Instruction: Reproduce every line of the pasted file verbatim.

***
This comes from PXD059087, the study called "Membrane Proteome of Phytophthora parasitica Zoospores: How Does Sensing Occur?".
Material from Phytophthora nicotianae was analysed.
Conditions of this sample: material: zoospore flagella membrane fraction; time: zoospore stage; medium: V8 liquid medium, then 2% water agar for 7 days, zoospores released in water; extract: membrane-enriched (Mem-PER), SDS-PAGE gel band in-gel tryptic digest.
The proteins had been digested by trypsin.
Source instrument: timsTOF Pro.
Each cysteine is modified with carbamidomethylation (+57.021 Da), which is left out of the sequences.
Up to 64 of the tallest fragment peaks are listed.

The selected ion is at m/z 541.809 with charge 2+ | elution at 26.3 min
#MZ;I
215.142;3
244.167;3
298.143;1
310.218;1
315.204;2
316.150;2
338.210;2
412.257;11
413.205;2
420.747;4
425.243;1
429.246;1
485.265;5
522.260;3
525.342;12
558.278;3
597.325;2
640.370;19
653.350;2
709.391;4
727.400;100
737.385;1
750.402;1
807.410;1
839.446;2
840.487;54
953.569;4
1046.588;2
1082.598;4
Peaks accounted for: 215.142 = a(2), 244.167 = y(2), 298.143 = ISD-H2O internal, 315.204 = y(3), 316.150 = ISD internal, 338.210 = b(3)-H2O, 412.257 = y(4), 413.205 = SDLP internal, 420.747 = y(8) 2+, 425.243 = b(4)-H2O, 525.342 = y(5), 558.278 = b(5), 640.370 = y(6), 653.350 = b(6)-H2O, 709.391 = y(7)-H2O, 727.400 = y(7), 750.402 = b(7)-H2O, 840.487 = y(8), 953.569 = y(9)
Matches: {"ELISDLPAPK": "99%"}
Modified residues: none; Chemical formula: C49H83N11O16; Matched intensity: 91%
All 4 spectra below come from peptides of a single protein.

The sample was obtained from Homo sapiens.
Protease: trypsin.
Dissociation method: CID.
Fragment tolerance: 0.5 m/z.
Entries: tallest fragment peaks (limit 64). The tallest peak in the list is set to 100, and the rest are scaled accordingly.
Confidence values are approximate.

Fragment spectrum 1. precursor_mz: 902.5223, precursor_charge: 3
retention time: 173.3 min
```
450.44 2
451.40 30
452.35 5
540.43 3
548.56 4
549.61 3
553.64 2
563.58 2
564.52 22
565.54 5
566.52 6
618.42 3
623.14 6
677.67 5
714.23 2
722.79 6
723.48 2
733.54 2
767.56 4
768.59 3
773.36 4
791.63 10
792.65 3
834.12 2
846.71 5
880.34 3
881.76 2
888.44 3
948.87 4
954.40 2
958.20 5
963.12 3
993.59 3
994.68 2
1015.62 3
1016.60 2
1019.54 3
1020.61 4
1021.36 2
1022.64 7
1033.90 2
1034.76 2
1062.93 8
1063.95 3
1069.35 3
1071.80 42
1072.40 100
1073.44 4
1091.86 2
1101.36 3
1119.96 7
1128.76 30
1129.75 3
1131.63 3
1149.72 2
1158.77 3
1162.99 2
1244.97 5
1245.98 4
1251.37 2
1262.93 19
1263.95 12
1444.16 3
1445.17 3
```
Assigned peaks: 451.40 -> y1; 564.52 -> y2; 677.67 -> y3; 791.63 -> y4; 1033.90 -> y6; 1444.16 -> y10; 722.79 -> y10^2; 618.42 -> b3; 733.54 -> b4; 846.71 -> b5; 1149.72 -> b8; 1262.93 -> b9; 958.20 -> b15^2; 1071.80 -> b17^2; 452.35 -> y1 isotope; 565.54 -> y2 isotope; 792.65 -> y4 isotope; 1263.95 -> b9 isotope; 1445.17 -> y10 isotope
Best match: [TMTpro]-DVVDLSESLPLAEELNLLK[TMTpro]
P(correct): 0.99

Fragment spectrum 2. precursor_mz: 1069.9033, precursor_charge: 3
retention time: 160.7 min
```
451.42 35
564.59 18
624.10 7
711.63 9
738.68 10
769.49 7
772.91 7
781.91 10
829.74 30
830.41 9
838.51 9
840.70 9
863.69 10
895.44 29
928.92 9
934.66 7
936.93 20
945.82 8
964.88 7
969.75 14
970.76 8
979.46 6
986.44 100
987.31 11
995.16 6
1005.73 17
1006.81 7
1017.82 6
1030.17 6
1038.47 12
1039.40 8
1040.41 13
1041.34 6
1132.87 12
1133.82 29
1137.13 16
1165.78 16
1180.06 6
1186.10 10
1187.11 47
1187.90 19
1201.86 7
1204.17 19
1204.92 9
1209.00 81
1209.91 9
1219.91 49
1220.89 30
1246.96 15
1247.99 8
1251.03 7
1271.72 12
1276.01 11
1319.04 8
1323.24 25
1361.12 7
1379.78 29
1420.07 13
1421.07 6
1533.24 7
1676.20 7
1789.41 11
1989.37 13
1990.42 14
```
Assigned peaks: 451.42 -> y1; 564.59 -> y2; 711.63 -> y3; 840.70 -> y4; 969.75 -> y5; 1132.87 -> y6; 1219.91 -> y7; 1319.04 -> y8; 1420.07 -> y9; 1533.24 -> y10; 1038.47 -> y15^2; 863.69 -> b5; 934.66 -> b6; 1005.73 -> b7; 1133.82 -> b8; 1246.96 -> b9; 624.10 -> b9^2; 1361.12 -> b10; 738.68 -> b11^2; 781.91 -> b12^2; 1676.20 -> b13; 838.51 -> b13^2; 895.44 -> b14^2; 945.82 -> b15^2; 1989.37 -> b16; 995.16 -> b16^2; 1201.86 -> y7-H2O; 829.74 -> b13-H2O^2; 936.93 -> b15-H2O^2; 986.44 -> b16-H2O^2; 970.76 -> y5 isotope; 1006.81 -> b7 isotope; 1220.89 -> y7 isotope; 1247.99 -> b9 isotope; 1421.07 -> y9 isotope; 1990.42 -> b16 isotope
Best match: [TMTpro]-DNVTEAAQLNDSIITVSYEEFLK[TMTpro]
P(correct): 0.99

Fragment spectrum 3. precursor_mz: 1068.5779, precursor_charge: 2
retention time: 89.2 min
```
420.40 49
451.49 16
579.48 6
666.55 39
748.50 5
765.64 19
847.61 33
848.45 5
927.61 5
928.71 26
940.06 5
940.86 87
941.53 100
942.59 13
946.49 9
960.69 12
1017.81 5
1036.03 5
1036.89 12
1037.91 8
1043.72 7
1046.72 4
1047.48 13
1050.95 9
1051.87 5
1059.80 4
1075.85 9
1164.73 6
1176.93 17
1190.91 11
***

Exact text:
This comes from PXD059087, the study called "Membrane Proteome of Phytophthora parasitica Zoospores: How Does Sensing Occur?".
Material from Phytophthora nicotianae was analysed.
Conditions of this sample: material: zoospore flagella membrane fraction; time: zoospore stage; medium: V8 liquid medium, then 2% water agar for 7 days, zoospores released in water; extract: membrane-enriched (Mem-PER), SDS-PAGE gel band in-gel tryptic digest.
The proteins had been digested by trypsin.
Source instrument: timsTOF Pro.
Each cysteine is modified with carbamidomethylation (+57.021 Da), which is left out of the sequences.
Up to 64 of the tallest fragment peaks are listed.

The selected ion is at m/z 541.809 with charge 2+ | elution at 26.3 min
#MZ;I
215.142;3
244.167;3
298.143;1
310.218;1
315.204;2
316.150;2
338.210;2
412.257;11
413.205;2
420.747;4
425.243;1
429.246;1
485.265;5
522.260;3
525.342;12
558.278;3
597.325;2
640.370;19
653.350;2
709.391;4
727.400;100
737.385;1
750.402;1
807.410;1
839.446;2
840.487;54
953.569;4
1046.588;2
1082.598;4
Peaks accounted for: 215.142 = a(2), 244.167 = y(2), 298.143 = ISD-H2O internal, 315.204 = y(3), 316.150 = ISD internal, 338.210 = b(3)-H2O, 412.257 = y(4), 413.205 = SDLP internal, 420.747 = y(8) 2+, 425.243 = b(4)-H2O, 525.342 = y(5), 558.278 = b(5), 640.370 = y(6), 653.350 = b(6)-H2O, 709.391 = y(7)-H2O, 727.400 = y(7), 750.402 = b(7)-H2O, 840.487 = y(8), 953.569 = y(9)
Matches: {"ELISDLPAPK": "99%"}
Modified residues: none; Chemical formula: C49H83N11O16; Matched intensity: 91%
All 4 spectra below come from peptides of a single protein.

The sample was obtained from Homo sapiens.
Protease: trypsin.
Dissociation method: CID.
Fragment tolerance: 0.5 m/z.
Entries: tallest fragment peaks (limit 64). The tallest peak in the list is set to 100, and the rest are scaled accordingly.
Confidence values are approximate.

Fragment spectrum 1. precursor_mz: 902.5223, precursor_charge: 3
retention time: 173.3 min
```
450.44 2
451.40 30
452.35 5
540.43 3
548.56 4
549.61 3
553.64 2
563.58 2
564.52 22
565.54 5
566.52 6
618.42 3
623.14 6
677.67 5
714.23 2
722.79 6
723.48 2
733.54 2
767.56 4
768.59 3
773.36 4
791.63 10
792.65 3
834.12 2
846.71 5
880.34 3
881.76 2
888.44 3
948.87 4
954.40 2
958.20 5
963.12 3
993.59 3
994.68 2
1015.62 3
1016.60 2
1019.54 3
1020.61 4
1021.36 2
1022.64 7
1033.90 2
1034.76 2
1062.93 8
1063.95 3
1069.35 3
1071.80 42
1072.40 100
1073.44 4
1091.86 2
1101.36 3
1119.96 7
1128.76 30
1129.75 3
1131.63 3
1149.72 2
1158.77 3
1162.99 2
1244.97 5
1245.98 4
1251.37 2
1262.93 19
1263.95 12
1444.16 3
1445.17 3
```
Assigned peaks: 451.40 -> y1; 564.52 -> y2; 677.67 -> y3; 791.63 -> y4; 1033.90 -> y6; 1444.16 -> y10; 722.79 -> y10^2; 618.42 -> b3; 733.54 -> b4; 846.71 -> b5; 1149.72 -> b8; 1262.93 -> b9; 958.20 -> b15^2; 1071.80 -> b17^2; 452.35 -> y1 isotope; 565.54 -> y2 isotope; 792.65 -> y4 isotope; 1263.95 -> b9 isotope; 1445.17 -> y10 isotope
Best match: [TMTpro]-DVVDLSESLPLAEELNLLK[TMTpro]
P(correct): 0.99

Fragment spectrum 2. precursor_mz: 1069.9033, precursor_charge: 3
retention time: 160.7 min
```
451.42 35
564.59 18
624.10 7
711.63 9
738.68 10
769.49 7
772.91 7
781.91 10
829.74 30
830.41 9
838.51 9
840.70 9
863.69 10
895.44 29
928.92 9
934.66 7
936.93 20
945.82 8
964.88 7
969.75 14
970.76 8
979.46 6
986.44 100
987.31 11
995.16 6
1005.73 17
1006.81 7
1017.82 6
1030.17 6
1038.47 12
1039.40 8
1040.41 13
1041.34 6
1132.87 12
1133.82 29
1137.13 16
1165.78 16
1180.06 6
1186.10 10
1187.11 47
1187.90 19
1201.86 7
1204.17 19
1204.92 9
1209.00 81
1209.91 9
1219.91 49
1220.89 30
1246.96 15
1247.99 8
1251.03 7
1271.72 12
1276.01 11
1319.04 8
1323.24 25
1361.12 7
1379.78 29
1420.07 13
1421.07 6
1533.24 7
1676.20 7
1789.41 11
1989.37 13
1990.42 14
```
Assigned peaks: 451.42 -> y1; 564.59 -> y2; 711.63 -> y3; 840.70 -> y4; 969.75 -> y5; 1132.87 -> y6; 1219.91 -> y7; 1319.04 -> y8; 1420.07 -> y9; 1533.24 -> y10; 1038.47 -> y15^2; 863.69 -> b5; 934.66 -> b6; 1005.73 -> b7; 1133.82 -> b8; 1246.96 -> b9; 624.10 -> b9^2; 1361.12 -> b10; 738.68 -> b11^2; 781.91 -> b12^2; 1676.20 -> b13; 838.51 -> b13^2; 895.44 -> b14^2; 945.82 -> b15^2; 1989.37 -> b16; 995.16 -> b16^2; 1201.86 -> y7-H2O; 829.74 -> b13-H2O^2; 936.93 -> b15-H2O^2; 986.44 -> b16-H2O^2; 970.76 -> y5 isotope; 1006.81 -> b7 isotope; 1220.89 -> y7 isotope; 1247.99 -> b9 isotope; 1421.07 -> y9 isotope; 1990.42 -> b16 isotope
Best match: [TMTpro]-DNVTEAAQLNDSIITVSYEEFLK[TMTpro]
P(correct): 0.99

Fragment spectrum 3. precursor_mz: 1068.5779, precursor_charge: 2
retention time: 89.2 min
```
420.40 49
451.49 16
579.48 6
666.55 39
748.50 5
765.64 19
847.61 33
848.45 5
927.61 5
928.71 26
940.06 5
940.86 87
941.53 100
942.59 13
946.49 9
960.69 12
1017.81 5
1036.03 5
1036.89 12
1037.91 8
1043.72 7
1046.72 4
1047.48 13
1050.95 9
1051.87 5
1059.80 4
1075.85 9
1164.73 6
1176.93 17
1190.91 11